My loyalty is to liberty; if bringing liberty back to our lives means betraying the “nation”, so be it!

  33. Thank God for Libertarians! We are truly above it all!

    1. As a libertarian, I’m not sure if this is sarcasm or sincere. But, no, we’re not above bad political thinking.

  34. Your examples of triumphal manicheanism were both rather weak.

    Beck, for all his apparent doom and gloom, is a pollyanna. He has spoken multiple times about this nation’s ability to be wrong, but then right our tragic wrongs – slavery, to name but one example. It is this desire, for America to correct what he sees as the the excesses of the progressive left, that fuels his current rhetoric. You do not need to agree with him in order to acknowledge that what he perceives is a failure on the part of the American political system over the past 90+ years. Don’t forget – he’s a twelve stepper, admitting your mistakes is at his core.

    As for Sullivan, well, no one with a track record so inconsistent should ever be describe as Manichean.

  35. Interesting article, not well-written.

  36. UFO’s, aliens and anti-semites are a poor subsitute for faith in government.

    We should always assume the government is working above-board and openly for the for the betterment of conditions for all people. Sure it can make the cynical look smart to actually predict shit and understand why Obama was going to escalate the wars/wiretapping/torture or that the economy was going to collapse and the government is engaging in disatrous policies. However, the BIGGEST problem we have in this country is a lack of trust in the government and if these conspiracy nuts keep things up the government is going to have problems. Sure, most “conspiracies” could be best fought by the government releasing the appropriate videos or files relating to the incident(like in the case of the Gulf Of Tonkin), unfortunately we have no video cameras around the pentagon and if we did they are national secrets so we CANNOT release these type of files for security purposes, but we must do everything else possible to stop conspiracy mongering.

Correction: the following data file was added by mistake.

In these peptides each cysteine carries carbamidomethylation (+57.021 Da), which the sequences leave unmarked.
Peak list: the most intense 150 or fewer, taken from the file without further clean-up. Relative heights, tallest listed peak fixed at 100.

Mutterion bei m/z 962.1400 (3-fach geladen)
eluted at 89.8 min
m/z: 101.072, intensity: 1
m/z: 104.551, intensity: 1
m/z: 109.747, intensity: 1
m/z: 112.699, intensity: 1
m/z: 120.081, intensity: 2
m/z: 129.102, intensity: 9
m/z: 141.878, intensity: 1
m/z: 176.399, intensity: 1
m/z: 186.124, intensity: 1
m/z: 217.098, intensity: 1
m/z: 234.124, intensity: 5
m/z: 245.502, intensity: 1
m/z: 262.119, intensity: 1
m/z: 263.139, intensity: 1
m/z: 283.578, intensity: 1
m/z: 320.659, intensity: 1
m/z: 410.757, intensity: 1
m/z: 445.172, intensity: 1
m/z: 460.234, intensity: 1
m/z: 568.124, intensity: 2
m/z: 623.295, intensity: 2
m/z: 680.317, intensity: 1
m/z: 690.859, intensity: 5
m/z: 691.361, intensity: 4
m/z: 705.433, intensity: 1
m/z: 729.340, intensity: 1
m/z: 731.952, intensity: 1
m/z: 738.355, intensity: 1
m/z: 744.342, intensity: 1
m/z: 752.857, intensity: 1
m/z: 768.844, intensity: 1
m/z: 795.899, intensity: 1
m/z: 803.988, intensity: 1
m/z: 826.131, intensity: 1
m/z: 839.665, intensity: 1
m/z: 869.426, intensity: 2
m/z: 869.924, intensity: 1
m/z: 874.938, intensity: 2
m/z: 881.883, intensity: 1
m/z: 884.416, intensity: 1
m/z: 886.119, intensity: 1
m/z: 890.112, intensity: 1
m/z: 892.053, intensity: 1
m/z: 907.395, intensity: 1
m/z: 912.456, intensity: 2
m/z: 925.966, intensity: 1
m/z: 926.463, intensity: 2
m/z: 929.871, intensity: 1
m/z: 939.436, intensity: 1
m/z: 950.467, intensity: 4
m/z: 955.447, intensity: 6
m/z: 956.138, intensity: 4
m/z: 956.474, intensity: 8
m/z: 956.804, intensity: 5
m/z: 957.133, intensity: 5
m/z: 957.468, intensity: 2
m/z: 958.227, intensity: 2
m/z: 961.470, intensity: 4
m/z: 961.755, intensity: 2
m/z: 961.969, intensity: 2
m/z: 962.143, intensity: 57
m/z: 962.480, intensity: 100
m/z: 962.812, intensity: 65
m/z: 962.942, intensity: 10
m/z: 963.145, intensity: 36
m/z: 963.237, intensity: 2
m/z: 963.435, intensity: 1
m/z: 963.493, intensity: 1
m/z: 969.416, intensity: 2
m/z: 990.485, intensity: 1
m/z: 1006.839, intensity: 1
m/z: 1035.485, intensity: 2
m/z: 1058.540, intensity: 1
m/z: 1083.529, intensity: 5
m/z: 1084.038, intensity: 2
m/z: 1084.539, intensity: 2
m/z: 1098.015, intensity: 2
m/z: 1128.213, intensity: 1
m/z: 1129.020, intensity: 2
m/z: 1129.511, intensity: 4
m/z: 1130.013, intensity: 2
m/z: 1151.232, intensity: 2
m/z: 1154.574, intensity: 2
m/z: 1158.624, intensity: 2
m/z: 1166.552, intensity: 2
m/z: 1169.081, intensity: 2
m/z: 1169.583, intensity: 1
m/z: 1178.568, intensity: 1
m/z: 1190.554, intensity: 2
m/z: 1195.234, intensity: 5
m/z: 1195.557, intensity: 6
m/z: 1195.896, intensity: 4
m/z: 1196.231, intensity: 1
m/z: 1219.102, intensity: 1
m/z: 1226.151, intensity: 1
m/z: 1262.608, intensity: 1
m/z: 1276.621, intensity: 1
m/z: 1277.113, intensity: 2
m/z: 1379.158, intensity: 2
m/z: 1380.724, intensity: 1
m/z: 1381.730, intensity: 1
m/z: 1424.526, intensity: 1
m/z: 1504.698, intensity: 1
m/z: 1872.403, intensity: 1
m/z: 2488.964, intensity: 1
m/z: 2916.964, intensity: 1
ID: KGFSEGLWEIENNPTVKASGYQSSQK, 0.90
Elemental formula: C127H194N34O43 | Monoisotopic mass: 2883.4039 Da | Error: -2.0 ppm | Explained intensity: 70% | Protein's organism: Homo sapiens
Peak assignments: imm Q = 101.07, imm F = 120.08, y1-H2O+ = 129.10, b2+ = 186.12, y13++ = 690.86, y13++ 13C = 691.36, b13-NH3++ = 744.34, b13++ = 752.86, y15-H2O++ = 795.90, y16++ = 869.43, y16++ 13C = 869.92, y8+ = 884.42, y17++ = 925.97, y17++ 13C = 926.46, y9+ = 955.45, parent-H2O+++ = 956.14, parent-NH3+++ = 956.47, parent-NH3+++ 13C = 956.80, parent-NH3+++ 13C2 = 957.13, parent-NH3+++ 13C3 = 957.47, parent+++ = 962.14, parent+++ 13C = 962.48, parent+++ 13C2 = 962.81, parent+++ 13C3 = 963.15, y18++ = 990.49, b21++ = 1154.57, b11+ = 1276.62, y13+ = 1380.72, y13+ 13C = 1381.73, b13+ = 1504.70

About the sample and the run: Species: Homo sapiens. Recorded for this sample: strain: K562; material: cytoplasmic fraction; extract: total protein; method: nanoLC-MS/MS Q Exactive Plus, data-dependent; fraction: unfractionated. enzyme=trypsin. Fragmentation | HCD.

37. Thank You for posting this! I really like your blog!!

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  38. Thank You for posting this! I really like your blog!!

    Common Cents
    http://www.commoncts.blogspot.com

    ps. Link Exchange??

  39. Thank You for posting this! I really like your blog!!

    Common Cents
    http://www.commoncts.blogspot.com

    ps. Link Exchange??

  40. I call Triumphal Manicheanism on the discussion of moral relativism. For anyone raised in the USA in the Cold War, the torture and murder of POWs is completely out of bounds. Respect for process and limits was what western democracy were supposed to be all about. So now we are down to what, torturing and murdering less than Stalin? That’s what we hang our hat on now? A statistical comparison?

  41. “Tragic/Triumphal Manicheanism”

    Manichaeism or Manichaeanism

  42. I’m a non-hysterical conspiracy theorist, so this article doesn’t really concern me.

  43. one cannot help comparing the author’s comparison of glen beck to zinn with his comparison of the those justifying the slaughter of civilians and those justifying “torture.” that is to say, the author is correct that beck is just like zinn, except for the minor fact that beck advocates individualism instead of collectivism.

  44. Manicheanism involves binary choices: black vs. white. When by some mischance I happen to read something by Andr*w S*llivan, the experience is more like viewing sunset through a kalidiscope while on bad LSD. Black and white it ain’t. Incoherent, to be sure, but not black / white. Oh, and pink, surely, along with dark red — uterine lining, doncha know.

  45. Well, I’m hysterical, but not a conspiracy theorist, so this article doesn’t really concern me, either.

  46. He left out a biggie — disinterested (or self absorbed) hip cynicist.
    The internet is dripping with their main work product – snark. The short guy on Comedy Central, the commentators at boing boing or engadget. The numerous blogs where a greedy corporation is behind everything and “fake it till you make it” is considered sage advice. This groups is mostly young people trying to figure out the world and they have concluded that it is cynical, selfish and stupid; and it is their job to crack wise.